Another fine example of Jim Carrey flexing his acting muscles is his portrayal of the late Andy Kaufman in 1999's 'Man on the Moon'. It turns out that Jim Carrey was doing a deep dive with this role, perhaps taking his method acting a touch too far. For further information, check out 'Jim & Andy' on Netflix. It's all about his work on this project, and it's some interesting stuff to say the least.
Getting back to the film at hand, however, here we have a biopic on the comedic career of Andy Kaufman. The film covers a brief glimpse into his childhood up to his stand-up, but most of it takes place in the days he starred on 'Taxi' ('78-'83), and the days leading up to his passing of a rare type of lung cancer.
I never knew much about Andy Kaufman before this movie, as he passed when I was just about a year old. My parents watched 'Taxi' when it was on in syndication, but I didn't really pay attention (my mistake). But this film showed me what his sense of humour was like. Instead of being the guy who would come out and tell a joke or two, he would go for genuine audience reactions and eat it up - even if that reaction was to "boo" or get angry or upset.
Along the way, he creates and portrays a character known as Tony Clifton, who would be a trashy personality that would endure a good number of years in secret. If Andy Kaufman and Tony Clifton needed to be in the same place at the same time, Bob Zmuda (Paul Giamatti), a writer and friend to Andy, would take on the role. Together, those two would really tear it up when it came to getting some sort of a reaction from audiences that wasn't a laugh. It's the idea that messing with people is funny, as long as no one really gets hurt.
Kaufman was managed by George Shapiro (Danny DeVito - who is an interesting casting choice when you see the two side by side), and Shapiro's going along with so much of his material helped him to become a huge success before the days of 'Seinfeld'. He was also good friends with Andy, and one of a very select few to know Tony Clifton was just a character Andy played. He was also executive producer on this film, so you have to imagine things are pretty accurate here.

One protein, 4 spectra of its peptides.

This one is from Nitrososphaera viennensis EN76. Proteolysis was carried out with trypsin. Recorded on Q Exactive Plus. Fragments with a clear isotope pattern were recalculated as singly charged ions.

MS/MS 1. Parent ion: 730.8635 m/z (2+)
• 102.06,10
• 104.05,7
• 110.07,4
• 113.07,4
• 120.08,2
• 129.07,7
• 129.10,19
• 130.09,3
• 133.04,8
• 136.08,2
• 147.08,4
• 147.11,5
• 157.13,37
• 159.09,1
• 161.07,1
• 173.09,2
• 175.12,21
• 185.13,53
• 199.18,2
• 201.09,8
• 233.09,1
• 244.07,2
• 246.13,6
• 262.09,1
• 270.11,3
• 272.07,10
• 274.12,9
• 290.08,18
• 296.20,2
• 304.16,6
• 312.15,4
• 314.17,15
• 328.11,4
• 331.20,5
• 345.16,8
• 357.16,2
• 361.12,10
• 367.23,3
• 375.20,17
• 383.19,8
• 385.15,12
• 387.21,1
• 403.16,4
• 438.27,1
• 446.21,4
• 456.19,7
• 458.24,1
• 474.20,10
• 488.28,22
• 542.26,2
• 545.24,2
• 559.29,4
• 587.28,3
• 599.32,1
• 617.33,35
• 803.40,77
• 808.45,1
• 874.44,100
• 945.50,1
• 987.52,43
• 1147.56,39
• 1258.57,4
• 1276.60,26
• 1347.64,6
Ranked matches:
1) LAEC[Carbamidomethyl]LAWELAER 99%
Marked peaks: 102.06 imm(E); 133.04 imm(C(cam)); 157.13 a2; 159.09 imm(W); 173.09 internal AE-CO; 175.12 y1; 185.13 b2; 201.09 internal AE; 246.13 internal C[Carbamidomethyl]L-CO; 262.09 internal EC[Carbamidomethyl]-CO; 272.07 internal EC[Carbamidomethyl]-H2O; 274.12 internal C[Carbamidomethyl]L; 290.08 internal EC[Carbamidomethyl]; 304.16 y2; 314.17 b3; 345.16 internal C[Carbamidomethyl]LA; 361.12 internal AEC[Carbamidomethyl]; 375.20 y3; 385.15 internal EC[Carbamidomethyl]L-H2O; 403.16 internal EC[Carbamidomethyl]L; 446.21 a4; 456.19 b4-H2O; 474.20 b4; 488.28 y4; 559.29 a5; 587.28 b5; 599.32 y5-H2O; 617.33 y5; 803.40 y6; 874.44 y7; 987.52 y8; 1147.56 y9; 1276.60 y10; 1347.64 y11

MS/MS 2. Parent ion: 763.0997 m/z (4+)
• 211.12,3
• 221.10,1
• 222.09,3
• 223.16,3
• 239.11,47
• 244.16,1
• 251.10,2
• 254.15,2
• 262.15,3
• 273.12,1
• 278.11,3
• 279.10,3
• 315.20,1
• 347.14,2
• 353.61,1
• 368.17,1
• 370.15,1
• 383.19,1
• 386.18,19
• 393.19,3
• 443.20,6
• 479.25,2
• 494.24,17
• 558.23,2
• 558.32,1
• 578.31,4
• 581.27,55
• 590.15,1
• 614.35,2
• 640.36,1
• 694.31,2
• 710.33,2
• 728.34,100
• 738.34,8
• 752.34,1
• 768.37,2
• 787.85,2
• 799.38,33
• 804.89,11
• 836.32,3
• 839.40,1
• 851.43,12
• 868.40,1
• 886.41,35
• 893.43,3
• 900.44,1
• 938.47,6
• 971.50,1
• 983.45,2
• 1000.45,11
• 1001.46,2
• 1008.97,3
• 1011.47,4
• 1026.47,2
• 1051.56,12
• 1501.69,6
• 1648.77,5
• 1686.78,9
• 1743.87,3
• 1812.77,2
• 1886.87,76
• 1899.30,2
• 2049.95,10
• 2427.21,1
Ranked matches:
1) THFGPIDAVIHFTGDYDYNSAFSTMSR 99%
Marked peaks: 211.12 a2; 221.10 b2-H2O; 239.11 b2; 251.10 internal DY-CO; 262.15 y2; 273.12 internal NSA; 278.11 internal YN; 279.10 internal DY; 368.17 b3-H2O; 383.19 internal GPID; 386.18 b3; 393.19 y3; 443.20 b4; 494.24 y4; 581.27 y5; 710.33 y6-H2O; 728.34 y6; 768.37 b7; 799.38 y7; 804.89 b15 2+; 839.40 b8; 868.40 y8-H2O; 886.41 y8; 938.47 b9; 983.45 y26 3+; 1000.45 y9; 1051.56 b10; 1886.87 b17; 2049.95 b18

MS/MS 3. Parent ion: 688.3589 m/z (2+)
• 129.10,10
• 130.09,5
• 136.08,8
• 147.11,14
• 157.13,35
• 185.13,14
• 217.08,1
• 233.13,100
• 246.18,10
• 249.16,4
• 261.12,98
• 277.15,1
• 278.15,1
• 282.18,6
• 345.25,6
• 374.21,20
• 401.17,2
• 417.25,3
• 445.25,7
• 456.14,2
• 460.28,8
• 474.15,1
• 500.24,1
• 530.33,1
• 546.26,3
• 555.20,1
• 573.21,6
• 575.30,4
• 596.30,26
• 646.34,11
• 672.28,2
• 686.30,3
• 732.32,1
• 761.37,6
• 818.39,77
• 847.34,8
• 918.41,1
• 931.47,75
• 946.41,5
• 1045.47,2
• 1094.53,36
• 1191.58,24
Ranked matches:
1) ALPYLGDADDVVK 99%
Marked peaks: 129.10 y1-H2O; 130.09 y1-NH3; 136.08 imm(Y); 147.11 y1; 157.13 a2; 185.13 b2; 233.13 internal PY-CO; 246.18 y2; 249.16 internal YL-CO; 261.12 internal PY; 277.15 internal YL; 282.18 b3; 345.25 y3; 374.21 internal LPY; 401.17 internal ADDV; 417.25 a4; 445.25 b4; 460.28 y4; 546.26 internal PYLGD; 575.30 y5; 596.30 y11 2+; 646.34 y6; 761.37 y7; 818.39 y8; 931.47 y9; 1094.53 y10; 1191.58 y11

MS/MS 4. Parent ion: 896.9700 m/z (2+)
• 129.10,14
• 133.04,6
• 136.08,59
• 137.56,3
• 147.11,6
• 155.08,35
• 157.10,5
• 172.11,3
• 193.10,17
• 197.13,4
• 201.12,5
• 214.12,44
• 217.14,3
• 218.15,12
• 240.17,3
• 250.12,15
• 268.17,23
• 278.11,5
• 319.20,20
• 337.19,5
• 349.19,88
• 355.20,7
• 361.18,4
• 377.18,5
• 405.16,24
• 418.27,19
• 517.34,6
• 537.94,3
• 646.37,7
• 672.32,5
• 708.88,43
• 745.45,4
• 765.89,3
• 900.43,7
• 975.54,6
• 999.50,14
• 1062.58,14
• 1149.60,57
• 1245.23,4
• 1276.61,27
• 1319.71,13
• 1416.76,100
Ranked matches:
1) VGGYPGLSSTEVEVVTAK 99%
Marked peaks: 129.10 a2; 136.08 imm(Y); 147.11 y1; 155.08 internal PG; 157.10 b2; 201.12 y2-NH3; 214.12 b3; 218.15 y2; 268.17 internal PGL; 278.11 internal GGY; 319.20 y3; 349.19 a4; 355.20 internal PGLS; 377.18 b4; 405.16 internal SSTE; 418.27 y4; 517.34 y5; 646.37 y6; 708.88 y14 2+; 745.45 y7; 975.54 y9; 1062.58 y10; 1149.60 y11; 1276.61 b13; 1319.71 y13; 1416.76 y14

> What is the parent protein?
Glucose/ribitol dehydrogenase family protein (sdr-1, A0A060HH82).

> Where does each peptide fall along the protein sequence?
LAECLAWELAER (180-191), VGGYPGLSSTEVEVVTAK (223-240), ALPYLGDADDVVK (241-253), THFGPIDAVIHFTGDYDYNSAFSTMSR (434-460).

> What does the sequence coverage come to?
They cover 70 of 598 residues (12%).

Kaufman's brand of humour isn't particularly up my alley. I might compare him to someone like Sacha Baron Cohen, coming up with things like 'Borat' and 'Bruno'. That "mess-with-people" comedy was never something I really got into. I've watched and enjoyed the 'Jackass' movies, but they're mostly just messing with each other to make us laugh. When things offend people or get too intense (even sometimes kinda scary) it's not really for me. But if it's your cup of tea, clearly you're not alone. Kaufman kinda paved the way for that kind of thing, so you have him to either thank or blame.
For me, this is another one I manage to meet in the middle, but I know others who would and do love it. It goes to show that a lot of good laughs for people come from the reaction of other people in a situation where they don't know how to react. In a sense, Kaufman perfected this, and I'll give him credit for being able to pull it off. On top of that, Carrey does an awesome job here, but I have to say what may be more fascinating than the actual film is the documentary, 'Jim & Andy'. Again, it's on Netflix so I recommend going over, checking it out, and then watching this with new eyes.